Twenty-four American states are raising objections to a bankruptcy proposal for Sacklers to settle lawsuits by paying $4.3bn but family would keep about $7bn.
The Sacklers, owners of Purdue Pharma, manufacturer of the powerful prescription painkiller OxyContin, seek to surrender part of their immense fortune in return for immunity from further litigation over their part in a drug epidemic that has claimed more than 500,000 lives. The unusual proposition shields the wealth of individual Sacklers family members, seeking bankruptcy only for their company and not for themselves.
Under the proposals, the Sackler family that own Purdue Pharma would settle more than 3,000 lawsuits against the company by paying $4.3bn. But the Sacklers would keep about $7bn which would be personally protected from legal action over the part played by some family members in the illegal drive to mass market OxyContin for which Purdue has been twice convicted of criminal charges, in 2007 and last year.
Critics have accused the family of seeking to buy its way out of accountability while failing to admit the part played by Purdue Pharma in creating the opioid epidemic with an unprecedented marketing drive to sell OxyContin built on manipulated data and false claims that the drug federal agents called “heroin in a pill” had a low risk of causing addiction. Purdue used its wealth to influence politicians and regulators to keep trading even as the evidence grew of an epidemic in the making.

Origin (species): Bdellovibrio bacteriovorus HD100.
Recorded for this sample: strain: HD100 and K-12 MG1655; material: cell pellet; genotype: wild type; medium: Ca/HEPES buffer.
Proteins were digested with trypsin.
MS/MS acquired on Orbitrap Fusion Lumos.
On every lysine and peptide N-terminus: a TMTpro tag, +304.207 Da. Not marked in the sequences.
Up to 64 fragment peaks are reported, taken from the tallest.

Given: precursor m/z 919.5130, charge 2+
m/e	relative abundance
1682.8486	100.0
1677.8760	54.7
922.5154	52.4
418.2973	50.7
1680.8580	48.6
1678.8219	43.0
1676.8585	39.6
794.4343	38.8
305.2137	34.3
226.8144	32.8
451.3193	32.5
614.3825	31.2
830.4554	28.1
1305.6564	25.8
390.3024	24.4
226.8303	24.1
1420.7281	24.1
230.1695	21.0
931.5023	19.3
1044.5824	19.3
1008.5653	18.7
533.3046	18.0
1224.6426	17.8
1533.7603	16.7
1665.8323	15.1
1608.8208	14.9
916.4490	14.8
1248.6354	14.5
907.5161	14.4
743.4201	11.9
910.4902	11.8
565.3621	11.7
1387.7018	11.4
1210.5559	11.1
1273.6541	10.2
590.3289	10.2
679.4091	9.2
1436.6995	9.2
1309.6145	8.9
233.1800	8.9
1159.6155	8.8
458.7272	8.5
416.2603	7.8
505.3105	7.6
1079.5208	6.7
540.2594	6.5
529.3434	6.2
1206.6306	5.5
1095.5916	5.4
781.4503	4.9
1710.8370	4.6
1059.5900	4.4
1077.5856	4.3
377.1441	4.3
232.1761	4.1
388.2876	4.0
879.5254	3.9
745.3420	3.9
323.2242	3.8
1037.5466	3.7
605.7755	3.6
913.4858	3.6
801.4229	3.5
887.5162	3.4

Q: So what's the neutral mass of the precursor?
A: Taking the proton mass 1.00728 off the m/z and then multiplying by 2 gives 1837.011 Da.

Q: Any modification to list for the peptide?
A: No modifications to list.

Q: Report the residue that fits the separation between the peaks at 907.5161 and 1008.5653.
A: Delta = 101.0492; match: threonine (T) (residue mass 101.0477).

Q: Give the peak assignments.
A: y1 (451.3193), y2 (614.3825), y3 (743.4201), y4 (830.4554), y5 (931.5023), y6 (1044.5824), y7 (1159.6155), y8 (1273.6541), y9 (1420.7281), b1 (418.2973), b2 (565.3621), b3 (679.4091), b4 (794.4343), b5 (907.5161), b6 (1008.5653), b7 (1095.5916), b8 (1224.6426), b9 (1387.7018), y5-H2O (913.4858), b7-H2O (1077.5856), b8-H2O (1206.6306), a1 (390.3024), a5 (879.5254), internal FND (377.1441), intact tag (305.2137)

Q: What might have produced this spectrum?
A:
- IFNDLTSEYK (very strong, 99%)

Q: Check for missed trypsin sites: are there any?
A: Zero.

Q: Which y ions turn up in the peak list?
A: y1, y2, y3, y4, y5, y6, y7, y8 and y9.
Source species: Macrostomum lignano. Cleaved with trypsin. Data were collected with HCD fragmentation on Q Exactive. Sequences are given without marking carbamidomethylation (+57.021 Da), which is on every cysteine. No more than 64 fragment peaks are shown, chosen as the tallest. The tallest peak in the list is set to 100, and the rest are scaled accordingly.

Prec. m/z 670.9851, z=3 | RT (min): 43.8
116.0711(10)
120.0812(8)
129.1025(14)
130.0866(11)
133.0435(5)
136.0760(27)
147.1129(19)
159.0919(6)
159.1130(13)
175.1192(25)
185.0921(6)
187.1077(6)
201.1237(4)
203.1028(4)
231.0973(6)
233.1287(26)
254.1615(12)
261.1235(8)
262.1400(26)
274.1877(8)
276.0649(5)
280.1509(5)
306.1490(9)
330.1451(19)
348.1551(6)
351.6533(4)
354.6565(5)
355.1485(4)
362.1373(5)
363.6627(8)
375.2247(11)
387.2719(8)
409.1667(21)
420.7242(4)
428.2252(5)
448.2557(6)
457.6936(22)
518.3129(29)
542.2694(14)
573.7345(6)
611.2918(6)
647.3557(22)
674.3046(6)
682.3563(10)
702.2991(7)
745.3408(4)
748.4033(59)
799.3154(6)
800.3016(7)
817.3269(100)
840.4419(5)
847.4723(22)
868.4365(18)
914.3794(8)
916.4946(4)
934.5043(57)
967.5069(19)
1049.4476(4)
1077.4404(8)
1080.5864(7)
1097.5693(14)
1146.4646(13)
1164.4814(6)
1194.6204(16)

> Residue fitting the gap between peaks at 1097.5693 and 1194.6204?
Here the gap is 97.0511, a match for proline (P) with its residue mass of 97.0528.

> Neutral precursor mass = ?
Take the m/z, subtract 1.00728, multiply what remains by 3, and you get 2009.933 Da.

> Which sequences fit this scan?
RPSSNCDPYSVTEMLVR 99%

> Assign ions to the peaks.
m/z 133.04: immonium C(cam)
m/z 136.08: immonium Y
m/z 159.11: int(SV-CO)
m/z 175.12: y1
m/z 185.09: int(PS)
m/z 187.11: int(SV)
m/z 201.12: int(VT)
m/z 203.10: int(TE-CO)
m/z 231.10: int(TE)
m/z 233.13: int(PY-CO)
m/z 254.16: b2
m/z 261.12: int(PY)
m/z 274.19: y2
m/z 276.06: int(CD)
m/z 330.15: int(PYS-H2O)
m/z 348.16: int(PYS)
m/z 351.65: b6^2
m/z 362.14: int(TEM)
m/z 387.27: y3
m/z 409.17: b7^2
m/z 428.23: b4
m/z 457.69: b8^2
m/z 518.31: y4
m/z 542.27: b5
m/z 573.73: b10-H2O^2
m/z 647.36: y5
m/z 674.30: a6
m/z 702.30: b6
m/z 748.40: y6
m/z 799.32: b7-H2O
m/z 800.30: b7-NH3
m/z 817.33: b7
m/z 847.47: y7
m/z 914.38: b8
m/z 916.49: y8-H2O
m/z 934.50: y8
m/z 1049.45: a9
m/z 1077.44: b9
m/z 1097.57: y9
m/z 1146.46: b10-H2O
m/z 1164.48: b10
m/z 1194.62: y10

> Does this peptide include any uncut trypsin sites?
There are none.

Critics say that the billions of dollars retained by the Sacklers under the plan would go a long way to provide social services for children left orphaned or forced into foster homes by their parents opioid addiction, and to offset the financial burden caused by the epidemic on health care and policing.
Documents show that the family is worth about $11bn. The Sacklers assets include nearly $1bn in cash with billions more held in trusts. Their vast holdings also include art and property.
The family’s lawyers say the $4.3bn payment is fair because it is less than the Sacklers made from OxyContin after tax.
Regret but no remorse. Kathe Sackler, a former member of Purdue’s board, she said that while “my “heart breaks for the parents who have lost their children”, the company was not at fault.
“There’s nothing that I can find that I would have done differently,” she said.